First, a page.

Walker's Whisky Palace
from issue #16,
would be difficult to imagine traveling along the Old Walkerville
section of Riverside Drive without seeing the Hiram Walker main
office building. Since 1894, it has remained a constant in an ever-changing
landscape. The building is one of the last remaining fragments of
the old Hiram Walker Empire.
cliche "if walls could talk" certainly applies to this
grand old building. Hiram Walker himself worked here, as did his
sons and grandsons. The building witnessed the transfer of the company
from the Walker family to the Hatch syndicate in 1927 and again
in 1989 when Allied Domecq purchased the company. Employees and
world dignitaries walked through its doors. It was decorated for
King George VI and Queen Mary when they passed through in 1939.
giant elm trees, which stood in front of the office for almost 100
years are gone. Traffic, which evolved from horse and buggy to a
few automobiles, is now a steady stream of cars.
office was constructed to house the many interests of the Walker
empire, including the distilling business, farming, real estate,
the Lake Erie and Detroit River Railroad, the Mettawas Hotel in
Kingsville and other small enterprises.
a building of this era, it had the usual features
a kitchen and dining room with a side entrance for staff,
but it also boasted a barbershop and an exercise room.
the west wing was added in 1920, a swimming pool was constructed
in the basement and living quarters were built on the second floor.
Harry Hatch, who purchased the Company from the Walkers in 1926,
was still headquartered in Toronto and on his frequent trips to
the distillery, was able to use the accommodations available in
the building rather than stay in hotels. The pool was available
to employees and their families until about 1945 when it was closed
and floored over to create much needed file space.
building is an outstanding example of Italian Renaissance architecture.
The street façade was modeled after the Pandolfini Palace
in Florence, Italy, and other features, external and internal, were
copied from a variety of European palaces and grand houses.
to conventional wisdom, the building was not designed by Albert
Kahn, but by the firm of Mason & Rice, who were one of the top
architects in Detroit. The designs of the internal office and some
of the exterior features were, however, detailed by Albert Kahn,
who was an apprentice in the Mason and Rice office. Kahn was to
become one of the greats in American architecture. He continued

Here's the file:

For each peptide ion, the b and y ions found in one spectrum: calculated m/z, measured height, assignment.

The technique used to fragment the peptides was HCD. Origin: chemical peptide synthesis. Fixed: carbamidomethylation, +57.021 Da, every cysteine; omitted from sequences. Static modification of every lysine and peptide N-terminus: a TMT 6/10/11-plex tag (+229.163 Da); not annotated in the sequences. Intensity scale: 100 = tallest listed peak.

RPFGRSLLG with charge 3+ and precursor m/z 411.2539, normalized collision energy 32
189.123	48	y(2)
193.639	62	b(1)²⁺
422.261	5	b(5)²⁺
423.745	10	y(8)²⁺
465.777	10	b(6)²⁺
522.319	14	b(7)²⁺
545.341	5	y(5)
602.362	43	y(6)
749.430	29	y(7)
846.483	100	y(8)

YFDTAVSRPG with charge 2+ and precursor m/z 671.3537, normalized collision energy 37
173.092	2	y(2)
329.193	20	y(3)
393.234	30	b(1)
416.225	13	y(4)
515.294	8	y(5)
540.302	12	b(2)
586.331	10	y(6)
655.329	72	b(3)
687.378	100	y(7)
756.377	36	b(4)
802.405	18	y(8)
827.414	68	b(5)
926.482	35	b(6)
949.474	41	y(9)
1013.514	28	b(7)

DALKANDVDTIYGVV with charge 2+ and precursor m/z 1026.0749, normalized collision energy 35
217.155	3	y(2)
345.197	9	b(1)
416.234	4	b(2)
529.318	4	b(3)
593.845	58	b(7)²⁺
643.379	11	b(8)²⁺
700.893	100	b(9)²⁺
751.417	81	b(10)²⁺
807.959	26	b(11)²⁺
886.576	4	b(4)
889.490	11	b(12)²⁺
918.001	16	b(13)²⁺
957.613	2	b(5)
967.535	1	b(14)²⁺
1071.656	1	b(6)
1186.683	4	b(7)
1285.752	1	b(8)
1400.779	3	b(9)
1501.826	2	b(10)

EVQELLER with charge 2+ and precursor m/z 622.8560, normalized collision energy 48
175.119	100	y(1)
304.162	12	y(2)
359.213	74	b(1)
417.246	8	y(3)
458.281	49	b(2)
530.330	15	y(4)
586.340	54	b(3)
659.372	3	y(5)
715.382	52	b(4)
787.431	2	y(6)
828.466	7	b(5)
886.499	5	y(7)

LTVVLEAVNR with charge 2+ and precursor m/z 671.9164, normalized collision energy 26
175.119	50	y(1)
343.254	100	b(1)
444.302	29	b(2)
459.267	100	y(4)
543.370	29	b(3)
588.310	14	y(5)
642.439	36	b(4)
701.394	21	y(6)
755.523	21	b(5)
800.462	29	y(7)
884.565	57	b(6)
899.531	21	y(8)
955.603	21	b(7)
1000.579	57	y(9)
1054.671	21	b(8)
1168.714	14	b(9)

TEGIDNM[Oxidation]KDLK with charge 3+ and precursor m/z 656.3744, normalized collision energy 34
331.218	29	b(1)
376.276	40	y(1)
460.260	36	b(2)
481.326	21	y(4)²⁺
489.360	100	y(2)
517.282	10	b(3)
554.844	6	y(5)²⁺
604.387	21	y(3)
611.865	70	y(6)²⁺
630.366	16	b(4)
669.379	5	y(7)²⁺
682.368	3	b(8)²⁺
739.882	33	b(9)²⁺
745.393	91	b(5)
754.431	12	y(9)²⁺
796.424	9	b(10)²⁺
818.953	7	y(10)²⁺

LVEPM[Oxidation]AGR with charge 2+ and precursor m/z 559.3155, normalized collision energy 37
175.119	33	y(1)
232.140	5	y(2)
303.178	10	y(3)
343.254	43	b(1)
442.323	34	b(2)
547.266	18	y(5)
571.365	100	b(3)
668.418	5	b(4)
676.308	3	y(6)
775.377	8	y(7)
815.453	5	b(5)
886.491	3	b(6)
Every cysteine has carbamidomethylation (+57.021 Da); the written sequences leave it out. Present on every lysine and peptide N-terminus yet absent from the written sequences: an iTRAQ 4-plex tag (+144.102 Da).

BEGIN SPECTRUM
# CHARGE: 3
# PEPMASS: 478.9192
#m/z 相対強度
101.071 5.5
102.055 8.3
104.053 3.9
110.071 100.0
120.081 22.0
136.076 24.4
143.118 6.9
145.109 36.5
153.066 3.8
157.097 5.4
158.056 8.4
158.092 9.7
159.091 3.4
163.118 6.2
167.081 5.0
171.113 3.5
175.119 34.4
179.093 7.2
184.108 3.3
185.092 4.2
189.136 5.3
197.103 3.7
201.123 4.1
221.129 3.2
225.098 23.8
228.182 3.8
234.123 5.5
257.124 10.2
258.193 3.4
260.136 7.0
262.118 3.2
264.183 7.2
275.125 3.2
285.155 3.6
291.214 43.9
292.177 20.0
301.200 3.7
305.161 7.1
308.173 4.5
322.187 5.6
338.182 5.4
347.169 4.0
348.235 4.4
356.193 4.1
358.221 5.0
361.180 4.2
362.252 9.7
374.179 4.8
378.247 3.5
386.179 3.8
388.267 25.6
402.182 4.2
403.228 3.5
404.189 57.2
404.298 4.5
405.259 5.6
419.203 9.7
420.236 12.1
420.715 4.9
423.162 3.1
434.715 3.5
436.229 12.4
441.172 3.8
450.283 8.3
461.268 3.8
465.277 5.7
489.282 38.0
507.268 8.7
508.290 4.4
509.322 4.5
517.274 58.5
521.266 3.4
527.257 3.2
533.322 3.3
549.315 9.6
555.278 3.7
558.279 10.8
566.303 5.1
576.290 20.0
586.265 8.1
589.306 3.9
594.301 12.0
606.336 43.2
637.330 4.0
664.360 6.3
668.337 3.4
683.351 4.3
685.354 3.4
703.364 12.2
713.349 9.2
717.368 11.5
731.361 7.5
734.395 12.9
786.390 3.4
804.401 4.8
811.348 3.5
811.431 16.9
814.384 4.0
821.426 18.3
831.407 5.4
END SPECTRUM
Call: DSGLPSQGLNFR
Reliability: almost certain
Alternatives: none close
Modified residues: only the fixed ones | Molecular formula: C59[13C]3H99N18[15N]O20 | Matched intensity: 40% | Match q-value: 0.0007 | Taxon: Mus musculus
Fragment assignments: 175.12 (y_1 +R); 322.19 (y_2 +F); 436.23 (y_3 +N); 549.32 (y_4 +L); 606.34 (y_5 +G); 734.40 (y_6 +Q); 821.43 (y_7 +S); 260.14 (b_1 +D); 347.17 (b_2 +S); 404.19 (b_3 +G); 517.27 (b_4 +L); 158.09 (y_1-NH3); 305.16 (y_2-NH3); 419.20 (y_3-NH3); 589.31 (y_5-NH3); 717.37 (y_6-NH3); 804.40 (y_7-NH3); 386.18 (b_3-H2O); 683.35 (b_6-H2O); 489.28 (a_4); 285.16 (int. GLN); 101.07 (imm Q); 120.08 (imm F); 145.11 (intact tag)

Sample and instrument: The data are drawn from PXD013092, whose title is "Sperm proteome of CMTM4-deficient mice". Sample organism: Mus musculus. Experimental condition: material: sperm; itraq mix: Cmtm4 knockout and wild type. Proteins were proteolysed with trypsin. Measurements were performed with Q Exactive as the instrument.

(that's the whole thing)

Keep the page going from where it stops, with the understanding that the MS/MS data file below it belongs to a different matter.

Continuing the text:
to design buildings in the Walkerville area for many years after
he completed the Walker office buildings (see issue #3 or visit
our web archives).
office is constructed of a sandstone base, with Roman brick and
terra cotta trim. The building has a partial steel frame, which
was imported from Germany. Construction lasted two years mainly
because the Ontario Terra Cotta and Brick Company, suppliers of
the brick were unable to deliver their goods on time. This was no
doubt difficult for the contractor, N. Reaume, who eventually, in
frustration, substituted carved stone pieces in place of the terra
cotta that was never shipped. The street elevation, which most of
us see, boasts a pair of ornate hammered bronze gates, now black
with age and a pair of lamps copied from the Strozzi Palace in Florence.
interior remains a delight, basically untouched since construction.
Dark red Vermont marble steps, Numidian marble columns with capitals
copied from the Zorzi Palace in Venice, marble from Egypt and yellow
Mexican onyx are just some of the interior features that greet the
eye. Most of the wood is oak, with individual offices finished in
mahogany, walnut or gumwood. The Globe Furniture Company of Walkerville
was responsible for the interior. All interior woodwork cost a grand
total of $16,000. The architect made a special trip to the Chicago
Worlds Fair in 1894 to purchase furniture and accessories
to be used in some offices.
German who had immigrated to Detroit, Julius Melchers, did the intricate
carving found throughout the interior of the building. Melchers
was considered one of the best woodcarvers of his time. Before construction
began, Melchers had also created a model of the building and models
of some of the details that the architect had designed.
office was officially opened on September 1894 with a gala party.
More than 600 guests were invited; a caterer from Chicago provided
the music. Festivities went on into the night, with employees taking
part after the days work was done.
the building was completed it received a considerable amount of
media attention. An article in the Amherstburg Echo compared the
building to the Bank of England. The Empire, a Toronto newspaper,
dedicated a four-page section to the office, calling it a "Commercial
Palace."The Detroit Free Press had an equally impressive write
up with artists sketches of office interiors.
1990 the building underwent an extensive $1.2
million restoration. It was washed to remove almost a century
of dirt and terra cotta was brought in from England to replace pieces
Hiram Walker main office building stands not only as a monument
to classical architecture but to a company that for almost 150 years
has had and continues to have a positive presence in Windsor.
Jahn is the keeper of the Hiram Walker & Sons archives.
read his previous article on Canadian Club whisky in Issue #14,
to Who Was Hiram Walker...